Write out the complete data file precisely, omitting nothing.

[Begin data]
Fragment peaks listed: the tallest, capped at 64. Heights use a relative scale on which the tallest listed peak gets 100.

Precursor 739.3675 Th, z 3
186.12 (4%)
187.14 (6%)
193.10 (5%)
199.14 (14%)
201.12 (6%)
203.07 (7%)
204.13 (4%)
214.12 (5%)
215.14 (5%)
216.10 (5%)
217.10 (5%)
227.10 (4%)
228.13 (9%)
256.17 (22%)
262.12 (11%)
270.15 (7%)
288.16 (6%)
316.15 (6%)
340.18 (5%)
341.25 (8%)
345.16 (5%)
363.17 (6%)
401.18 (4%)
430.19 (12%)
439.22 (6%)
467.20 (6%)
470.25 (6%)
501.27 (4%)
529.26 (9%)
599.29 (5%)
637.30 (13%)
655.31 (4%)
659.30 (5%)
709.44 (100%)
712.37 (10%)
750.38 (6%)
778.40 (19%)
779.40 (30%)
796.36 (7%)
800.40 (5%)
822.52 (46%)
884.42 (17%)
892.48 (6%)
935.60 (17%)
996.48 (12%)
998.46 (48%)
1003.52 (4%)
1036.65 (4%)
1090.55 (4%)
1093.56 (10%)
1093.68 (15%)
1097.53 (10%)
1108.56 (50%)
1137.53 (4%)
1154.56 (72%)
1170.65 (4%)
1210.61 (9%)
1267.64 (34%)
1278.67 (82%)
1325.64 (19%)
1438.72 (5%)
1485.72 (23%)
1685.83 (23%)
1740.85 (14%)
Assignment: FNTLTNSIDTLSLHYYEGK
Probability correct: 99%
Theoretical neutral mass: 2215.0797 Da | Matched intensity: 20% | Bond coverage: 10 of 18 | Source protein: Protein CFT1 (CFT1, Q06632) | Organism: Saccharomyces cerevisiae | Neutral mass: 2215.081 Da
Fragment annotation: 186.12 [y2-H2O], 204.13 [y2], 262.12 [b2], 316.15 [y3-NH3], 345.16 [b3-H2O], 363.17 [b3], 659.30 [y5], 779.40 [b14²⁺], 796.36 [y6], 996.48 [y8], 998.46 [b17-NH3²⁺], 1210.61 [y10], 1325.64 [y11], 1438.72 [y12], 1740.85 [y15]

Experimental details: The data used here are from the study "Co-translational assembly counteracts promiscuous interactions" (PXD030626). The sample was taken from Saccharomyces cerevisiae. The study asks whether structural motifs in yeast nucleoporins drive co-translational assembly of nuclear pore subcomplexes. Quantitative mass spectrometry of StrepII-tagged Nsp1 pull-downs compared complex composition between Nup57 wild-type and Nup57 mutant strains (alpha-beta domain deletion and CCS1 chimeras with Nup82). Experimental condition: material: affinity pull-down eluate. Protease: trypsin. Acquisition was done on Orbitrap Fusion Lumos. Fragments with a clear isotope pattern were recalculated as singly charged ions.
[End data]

Fragment peaks listed: the tallest, capped at 64. Heights use a relative scale on which the tallest listed peak gets 100.

Precursor 739.3675 Th, z 3
186.12 (4%)
187.14 (6%)
193.10 (5%)
199.14 (14%)
201.12 (6%)
203.07 (7%)
204.13 (4%)
214.12 (5%)
215.14 (5%)
216.10 (5%)
217.10 (5%)
227.10 (4%)
228.13 (9%)
256.17 (22%)
262.12 (11%)
270.15 (7%)
288.16 (6%)
316.15 (6%)
340.18 (5%)
341.25 (8%)
345.16 (5%)
363.17 (6%)
401.18 (4%)
430.19 (12%)
439.22 (6%)
467.20 (6%)
470.25 (6%)
501.27 (4%)
529.26 (9%)
599.29 (5%)
637.30 (13%)
655.31 (4%)
659.30 (5%)
709.44 (100%)
712.37 (10%)
750.38 (6%)
778.40 (19%)
779.40 (30%)
796.36 (7%)
800.40 (5%)
822.52 (46%)
884.42 (17%)
892.48 (6%)
935.60 (17%)
996.48 (12%)
998.46 (48%)
1003.52 (4%)
1036.65 (4%)
1090.55 (4%)
1093.56 (10%)
1093.68 (15%)
1097.53 (10%)
1108.56 (50%)
1137.53 (4%)
1154.56 (72%)
1170.65 (4%)
1210.61 (9%)
1267.64 (34%)
1278.67 (82%)
1325.64 (19%)
1438.72 (5%)
1485.72 (23%)
1685.83 (23%)
1740.85 (14%)
Assignment: FNTLTNSIDTLSLHYYEGK
Probability correct: 99%
Theoretical neutral mass: 2215.0797 Da | Matched intensity: 20% | Bond coverage: 10 of 18 | Source protein: Protein CFT1 (CFT1, Q06632) | Organism: Saccharomyces cerevisiae | Neutral mass: 2215.081 Da
Fragment annotation: 186.12 [y2-H2O], 204.13 [y2], 262.12 [b2], 316.15 [y3-NH3], 345.16 [b3-H2O], 363.17 [b3], 659.30 [y5], 779.40 [b14²⁺], 796.36 [y6], 996.48 [y8], 998.46 [b17-NH3²⁺], 1210.61 [y10], 1325.64 [y11], 1438.72 [y12], 1740.85 [y15]

Experimental details: The data used here are from the study "Co-translational assembly counteracts promiscuous interactions" (PXD030626). The sample was taken from Saccharomyces cerevisiae. The study asks whether structural motifs in yeast nucleoporins drive co-translational assembly of nuclear pore subcomplexes. Quantitative mass spectrometry of StrepII-tagged Nsp1 pull-downs compared complex composition between Nup57 wild-type and Nup57 mutant strains (alpha-beta domain deletion and CCS1 chimeras with Nup82). Experimental condition: material: affinity pull-down eluate. Protease: trypsin. Acquisition was done on Orbitrap Fusion Lumos. Fragments with a clear isotope pattern were recalculated as singly charged ions.